The story of a hero POW who escaped his Nazi captors eight times during the Second World War has been revealed for the first time.
Trooper Thomas Moreton was captured by German soldiers near Dunkirk, in northern France, days before the Allied evacuation in 1940.
The 23-year-old, who served with The 15th/19th The King’s Royal Hussars, was sent to Stalag XXB in East Prussia. But Thomas, of Walthamstow, East London, repeatedly escaped from the camp.
In 1942, he climbed over a fence to find a civilian doctor to tend to a seriously ill fellow prisoner.
He returned with a friendly German medic, but was immediately seized by furious guards.
After another escape, in 1943, Thomas spent five months fighting alongside the Polish Resistance. He was captured and put in front of a firing squad, but was not shot, as the Gestapo thought he might eventually talk.
Most of his other escapes came when he slipped away from guards during work parties outside the camp.
In April 1945, Thomas was sent on a 1,000-mile “death march” to avoid the invading Russians from the east.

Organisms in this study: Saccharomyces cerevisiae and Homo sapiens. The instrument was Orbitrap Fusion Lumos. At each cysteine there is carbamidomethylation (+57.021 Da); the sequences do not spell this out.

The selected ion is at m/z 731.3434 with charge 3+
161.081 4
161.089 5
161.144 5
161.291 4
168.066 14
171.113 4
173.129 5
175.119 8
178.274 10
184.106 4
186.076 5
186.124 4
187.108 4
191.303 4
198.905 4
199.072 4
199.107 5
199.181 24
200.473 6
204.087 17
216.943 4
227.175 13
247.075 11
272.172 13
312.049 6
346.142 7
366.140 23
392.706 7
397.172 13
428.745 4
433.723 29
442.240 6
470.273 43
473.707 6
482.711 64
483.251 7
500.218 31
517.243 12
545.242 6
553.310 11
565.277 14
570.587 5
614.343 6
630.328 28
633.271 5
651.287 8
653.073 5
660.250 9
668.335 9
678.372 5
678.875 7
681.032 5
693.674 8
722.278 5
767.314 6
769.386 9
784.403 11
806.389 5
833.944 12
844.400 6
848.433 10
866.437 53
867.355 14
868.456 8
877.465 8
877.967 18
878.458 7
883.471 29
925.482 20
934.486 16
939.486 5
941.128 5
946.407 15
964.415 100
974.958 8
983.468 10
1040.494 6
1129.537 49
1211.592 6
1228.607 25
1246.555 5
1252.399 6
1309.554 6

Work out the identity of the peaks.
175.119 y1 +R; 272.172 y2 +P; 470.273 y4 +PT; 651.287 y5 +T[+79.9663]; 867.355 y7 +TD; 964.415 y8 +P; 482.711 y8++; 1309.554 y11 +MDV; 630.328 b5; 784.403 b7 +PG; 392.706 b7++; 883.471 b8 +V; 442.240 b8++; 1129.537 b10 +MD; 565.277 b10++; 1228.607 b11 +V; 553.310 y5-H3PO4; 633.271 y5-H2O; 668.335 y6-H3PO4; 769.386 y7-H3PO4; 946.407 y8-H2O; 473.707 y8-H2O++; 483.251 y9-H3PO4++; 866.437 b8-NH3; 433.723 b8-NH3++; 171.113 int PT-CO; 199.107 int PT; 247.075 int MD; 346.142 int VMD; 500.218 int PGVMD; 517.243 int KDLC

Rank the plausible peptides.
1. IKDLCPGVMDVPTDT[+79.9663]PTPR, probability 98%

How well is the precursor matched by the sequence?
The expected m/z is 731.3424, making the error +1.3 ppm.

The men endured temperatures of minus 35C and many froze to death, including some of the German guards.
He was eventually liberated by British-led American forces, but chose to stay and fight rather than go home. Thomas, who was a tank driver during the war, died, aged 82, in 1999.
His son Chris, 68, has written down his dad’s exploits. The remarkable story has only now emerged because Chris is selling Thomas’s medals at auction.
He said: “I’m extremely proud of what my father did. He was one of those people who would never give up. He just wanted to make it back to England so he could fight in the war effort.”
Thomas told his son how he came to the aid of his ill friend Ernest “Ginger” Lofthouse, who was being denied medical treatment.
Thomas scaled a barbed-wire fence and then stole a bike, before pedalling to the nearest town to look for a doctor.
Thomas said: “For taking the bicycle, I received three months’ solitary confinement on bread and water. News reached me later that if I hadn’t got Ginger medical aid, he would have died.”
Of his 1943 recapture, Chris said: “They accused him of being a saboteur, took him to their HQ and beat him.
“They then tied him to a post in a courtyard, blindfolded him and fired blanks at him to get him to talk about the partisans.
“He didn’t talk and a few days later they did the same thing to him again.”
Thomas’s medals go on sale at Boningtons, in Epping, Essex, tomorrow.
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